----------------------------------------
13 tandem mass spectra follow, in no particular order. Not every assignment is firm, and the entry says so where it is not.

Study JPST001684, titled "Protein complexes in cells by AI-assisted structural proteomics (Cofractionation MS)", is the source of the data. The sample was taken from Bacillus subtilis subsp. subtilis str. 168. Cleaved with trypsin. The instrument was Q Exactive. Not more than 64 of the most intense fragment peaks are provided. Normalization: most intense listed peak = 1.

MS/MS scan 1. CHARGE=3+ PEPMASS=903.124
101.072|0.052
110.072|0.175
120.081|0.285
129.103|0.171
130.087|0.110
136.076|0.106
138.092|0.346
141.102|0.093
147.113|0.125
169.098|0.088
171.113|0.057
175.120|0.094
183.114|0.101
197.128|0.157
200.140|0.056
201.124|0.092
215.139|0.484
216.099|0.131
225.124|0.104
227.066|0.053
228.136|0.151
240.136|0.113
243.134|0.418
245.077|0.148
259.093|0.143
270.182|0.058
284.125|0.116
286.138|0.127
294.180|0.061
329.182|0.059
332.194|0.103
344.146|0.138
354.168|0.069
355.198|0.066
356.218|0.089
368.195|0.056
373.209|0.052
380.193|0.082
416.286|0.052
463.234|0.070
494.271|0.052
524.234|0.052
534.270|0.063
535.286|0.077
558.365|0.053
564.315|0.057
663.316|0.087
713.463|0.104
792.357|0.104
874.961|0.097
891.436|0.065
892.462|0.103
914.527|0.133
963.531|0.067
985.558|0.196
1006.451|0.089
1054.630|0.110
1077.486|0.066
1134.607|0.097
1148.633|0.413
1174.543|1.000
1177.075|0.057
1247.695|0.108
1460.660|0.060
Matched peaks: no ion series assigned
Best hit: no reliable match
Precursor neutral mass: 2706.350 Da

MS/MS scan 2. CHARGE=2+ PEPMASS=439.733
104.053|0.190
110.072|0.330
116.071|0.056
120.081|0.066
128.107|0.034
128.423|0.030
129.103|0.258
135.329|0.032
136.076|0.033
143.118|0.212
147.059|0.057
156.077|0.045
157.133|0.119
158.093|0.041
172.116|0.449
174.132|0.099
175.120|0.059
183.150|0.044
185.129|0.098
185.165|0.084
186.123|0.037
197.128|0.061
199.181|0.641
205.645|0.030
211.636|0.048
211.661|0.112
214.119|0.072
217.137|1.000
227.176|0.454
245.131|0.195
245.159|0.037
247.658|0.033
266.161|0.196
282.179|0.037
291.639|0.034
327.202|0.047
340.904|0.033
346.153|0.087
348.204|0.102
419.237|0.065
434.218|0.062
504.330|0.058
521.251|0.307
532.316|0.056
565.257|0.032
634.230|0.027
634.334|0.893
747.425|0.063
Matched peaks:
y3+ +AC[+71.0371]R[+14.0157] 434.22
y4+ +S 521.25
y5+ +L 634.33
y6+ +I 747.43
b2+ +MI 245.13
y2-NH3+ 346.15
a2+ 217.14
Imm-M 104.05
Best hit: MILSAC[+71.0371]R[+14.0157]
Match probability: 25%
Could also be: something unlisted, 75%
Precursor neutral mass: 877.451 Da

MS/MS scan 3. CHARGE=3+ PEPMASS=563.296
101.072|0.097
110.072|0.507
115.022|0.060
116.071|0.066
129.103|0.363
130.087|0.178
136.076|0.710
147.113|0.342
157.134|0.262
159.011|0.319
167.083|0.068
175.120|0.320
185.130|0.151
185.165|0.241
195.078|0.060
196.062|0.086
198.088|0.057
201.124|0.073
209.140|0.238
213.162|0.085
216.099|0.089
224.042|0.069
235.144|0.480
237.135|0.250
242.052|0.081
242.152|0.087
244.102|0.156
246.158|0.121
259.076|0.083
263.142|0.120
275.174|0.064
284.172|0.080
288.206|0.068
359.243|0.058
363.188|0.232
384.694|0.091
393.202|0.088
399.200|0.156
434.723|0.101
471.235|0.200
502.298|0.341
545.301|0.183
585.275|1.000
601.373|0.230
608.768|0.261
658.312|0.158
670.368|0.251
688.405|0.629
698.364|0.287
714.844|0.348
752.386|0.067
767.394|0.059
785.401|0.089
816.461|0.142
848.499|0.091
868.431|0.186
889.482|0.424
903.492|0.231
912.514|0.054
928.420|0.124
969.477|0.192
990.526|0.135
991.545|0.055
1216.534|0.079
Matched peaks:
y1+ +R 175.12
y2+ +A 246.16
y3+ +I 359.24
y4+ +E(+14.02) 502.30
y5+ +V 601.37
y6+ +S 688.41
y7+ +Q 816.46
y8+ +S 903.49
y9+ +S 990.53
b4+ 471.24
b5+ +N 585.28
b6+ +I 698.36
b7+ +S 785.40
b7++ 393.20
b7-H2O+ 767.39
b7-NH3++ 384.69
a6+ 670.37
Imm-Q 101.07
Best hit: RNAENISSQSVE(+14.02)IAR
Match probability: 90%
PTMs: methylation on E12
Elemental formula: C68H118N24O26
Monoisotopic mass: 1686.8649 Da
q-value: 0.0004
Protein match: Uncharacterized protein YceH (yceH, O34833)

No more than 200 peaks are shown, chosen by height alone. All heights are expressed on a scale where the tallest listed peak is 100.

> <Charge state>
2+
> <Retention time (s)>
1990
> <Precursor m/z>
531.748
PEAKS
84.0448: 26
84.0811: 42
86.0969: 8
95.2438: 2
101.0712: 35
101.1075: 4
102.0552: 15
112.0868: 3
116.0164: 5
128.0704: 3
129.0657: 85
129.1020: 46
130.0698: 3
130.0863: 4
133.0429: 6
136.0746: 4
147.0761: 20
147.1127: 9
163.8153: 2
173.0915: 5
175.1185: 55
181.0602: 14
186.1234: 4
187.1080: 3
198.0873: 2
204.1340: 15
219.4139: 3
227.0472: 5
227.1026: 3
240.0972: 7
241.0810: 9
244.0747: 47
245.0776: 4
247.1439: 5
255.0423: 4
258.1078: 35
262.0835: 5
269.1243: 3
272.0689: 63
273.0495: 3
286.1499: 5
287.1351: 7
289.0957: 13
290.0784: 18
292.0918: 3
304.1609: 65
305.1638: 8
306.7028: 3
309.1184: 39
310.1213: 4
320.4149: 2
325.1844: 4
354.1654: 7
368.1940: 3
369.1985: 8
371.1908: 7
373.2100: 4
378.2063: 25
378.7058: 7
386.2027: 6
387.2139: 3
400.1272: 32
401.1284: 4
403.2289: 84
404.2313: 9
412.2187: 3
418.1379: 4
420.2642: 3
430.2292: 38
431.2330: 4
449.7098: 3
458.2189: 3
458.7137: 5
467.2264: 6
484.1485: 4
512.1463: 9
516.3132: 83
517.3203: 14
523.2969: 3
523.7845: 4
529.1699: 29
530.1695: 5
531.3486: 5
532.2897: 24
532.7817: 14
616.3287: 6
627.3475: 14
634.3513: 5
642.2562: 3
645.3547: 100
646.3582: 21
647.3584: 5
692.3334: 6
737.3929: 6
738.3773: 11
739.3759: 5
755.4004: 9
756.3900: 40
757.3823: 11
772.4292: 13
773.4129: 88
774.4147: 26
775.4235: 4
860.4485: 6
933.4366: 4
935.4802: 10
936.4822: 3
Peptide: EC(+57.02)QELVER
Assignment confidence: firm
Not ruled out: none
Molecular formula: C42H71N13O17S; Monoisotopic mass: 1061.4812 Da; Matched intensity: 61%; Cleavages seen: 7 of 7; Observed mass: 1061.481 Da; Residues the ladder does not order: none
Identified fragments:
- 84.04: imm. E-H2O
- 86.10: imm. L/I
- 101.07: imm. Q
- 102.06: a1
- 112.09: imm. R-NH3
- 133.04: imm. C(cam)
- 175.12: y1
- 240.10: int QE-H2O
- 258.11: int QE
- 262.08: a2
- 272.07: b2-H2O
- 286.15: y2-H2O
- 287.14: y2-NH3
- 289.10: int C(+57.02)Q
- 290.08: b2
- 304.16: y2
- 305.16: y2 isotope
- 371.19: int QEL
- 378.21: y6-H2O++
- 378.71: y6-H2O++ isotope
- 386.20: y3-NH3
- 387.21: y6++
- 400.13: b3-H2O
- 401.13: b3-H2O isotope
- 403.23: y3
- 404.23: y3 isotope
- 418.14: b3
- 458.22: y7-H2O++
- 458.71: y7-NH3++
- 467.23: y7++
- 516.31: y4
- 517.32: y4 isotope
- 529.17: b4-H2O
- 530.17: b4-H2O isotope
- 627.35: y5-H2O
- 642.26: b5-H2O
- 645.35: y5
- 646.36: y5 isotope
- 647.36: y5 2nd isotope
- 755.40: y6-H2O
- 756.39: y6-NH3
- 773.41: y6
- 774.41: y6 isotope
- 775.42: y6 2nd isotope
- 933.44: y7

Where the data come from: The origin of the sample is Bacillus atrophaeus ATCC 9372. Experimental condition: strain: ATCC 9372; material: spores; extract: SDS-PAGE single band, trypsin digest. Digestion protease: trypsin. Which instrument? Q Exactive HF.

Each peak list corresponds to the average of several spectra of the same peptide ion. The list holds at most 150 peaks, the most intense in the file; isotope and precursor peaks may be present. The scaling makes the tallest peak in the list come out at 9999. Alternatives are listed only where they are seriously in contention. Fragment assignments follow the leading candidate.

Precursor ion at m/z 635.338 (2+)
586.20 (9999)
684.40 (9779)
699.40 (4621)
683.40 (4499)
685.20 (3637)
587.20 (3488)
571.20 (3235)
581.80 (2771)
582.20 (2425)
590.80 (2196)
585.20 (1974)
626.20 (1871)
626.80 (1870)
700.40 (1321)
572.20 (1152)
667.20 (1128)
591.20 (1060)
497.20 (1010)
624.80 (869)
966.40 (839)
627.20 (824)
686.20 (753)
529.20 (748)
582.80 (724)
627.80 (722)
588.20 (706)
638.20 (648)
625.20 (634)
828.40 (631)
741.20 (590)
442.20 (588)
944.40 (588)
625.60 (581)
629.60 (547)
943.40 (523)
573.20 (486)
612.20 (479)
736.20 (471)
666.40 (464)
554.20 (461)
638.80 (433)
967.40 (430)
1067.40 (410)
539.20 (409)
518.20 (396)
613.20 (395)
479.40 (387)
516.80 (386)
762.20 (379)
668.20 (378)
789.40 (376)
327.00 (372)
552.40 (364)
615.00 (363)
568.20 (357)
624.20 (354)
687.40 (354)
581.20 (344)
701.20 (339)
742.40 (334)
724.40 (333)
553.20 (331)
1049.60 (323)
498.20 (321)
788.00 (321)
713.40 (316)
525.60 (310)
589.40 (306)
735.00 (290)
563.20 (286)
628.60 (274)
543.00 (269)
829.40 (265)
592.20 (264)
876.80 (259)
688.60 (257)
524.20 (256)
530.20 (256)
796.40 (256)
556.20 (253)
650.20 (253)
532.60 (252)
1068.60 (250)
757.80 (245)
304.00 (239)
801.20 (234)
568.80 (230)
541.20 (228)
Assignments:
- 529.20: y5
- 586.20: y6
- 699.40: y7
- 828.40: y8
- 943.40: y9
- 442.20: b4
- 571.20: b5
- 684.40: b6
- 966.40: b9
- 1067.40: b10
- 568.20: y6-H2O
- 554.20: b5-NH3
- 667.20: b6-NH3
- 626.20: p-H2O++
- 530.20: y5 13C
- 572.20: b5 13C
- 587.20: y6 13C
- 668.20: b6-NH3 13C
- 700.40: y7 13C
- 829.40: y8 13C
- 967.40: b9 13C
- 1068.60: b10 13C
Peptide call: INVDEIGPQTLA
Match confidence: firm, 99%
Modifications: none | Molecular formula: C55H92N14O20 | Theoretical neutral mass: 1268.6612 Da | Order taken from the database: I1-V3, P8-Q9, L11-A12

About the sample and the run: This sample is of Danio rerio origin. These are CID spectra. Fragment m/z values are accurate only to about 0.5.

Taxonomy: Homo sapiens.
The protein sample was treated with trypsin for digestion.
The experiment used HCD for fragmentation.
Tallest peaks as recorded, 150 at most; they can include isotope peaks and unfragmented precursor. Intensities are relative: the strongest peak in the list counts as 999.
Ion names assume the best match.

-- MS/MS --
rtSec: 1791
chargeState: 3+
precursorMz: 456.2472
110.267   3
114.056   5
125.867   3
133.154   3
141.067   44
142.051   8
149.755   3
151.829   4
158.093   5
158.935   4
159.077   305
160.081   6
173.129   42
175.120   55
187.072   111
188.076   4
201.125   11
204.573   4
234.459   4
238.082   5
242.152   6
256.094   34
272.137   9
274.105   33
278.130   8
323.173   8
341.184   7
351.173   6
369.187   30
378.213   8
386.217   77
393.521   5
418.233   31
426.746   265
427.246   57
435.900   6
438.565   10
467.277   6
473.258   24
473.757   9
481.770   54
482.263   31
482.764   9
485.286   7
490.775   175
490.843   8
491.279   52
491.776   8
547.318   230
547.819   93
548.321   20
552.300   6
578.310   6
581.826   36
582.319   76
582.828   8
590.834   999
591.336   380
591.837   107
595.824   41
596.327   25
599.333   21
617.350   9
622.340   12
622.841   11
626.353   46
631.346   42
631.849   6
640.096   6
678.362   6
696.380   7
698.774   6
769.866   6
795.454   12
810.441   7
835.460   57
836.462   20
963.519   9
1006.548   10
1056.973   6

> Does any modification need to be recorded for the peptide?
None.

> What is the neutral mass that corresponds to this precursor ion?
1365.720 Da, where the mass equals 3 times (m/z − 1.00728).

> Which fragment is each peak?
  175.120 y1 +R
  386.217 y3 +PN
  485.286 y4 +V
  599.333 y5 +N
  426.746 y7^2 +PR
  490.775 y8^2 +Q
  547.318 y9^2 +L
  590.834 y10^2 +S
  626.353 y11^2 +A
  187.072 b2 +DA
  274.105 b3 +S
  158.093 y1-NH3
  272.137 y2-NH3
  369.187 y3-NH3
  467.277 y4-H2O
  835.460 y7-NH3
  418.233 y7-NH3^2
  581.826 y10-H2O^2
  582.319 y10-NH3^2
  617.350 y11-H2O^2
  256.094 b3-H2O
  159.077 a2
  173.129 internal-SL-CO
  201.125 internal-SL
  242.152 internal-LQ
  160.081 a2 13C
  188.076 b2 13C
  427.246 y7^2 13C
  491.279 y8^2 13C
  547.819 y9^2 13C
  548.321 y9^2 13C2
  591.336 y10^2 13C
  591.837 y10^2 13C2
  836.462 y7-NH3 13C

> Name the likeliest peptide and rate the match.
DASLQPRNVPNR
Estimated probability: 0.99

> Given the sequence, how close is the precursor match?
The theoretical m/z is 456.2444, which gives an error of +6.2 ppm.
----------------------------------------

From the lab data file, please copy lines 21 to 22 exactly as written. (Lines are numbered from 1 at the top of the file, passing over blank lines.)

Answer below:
216.099|0.131
225.124|0.104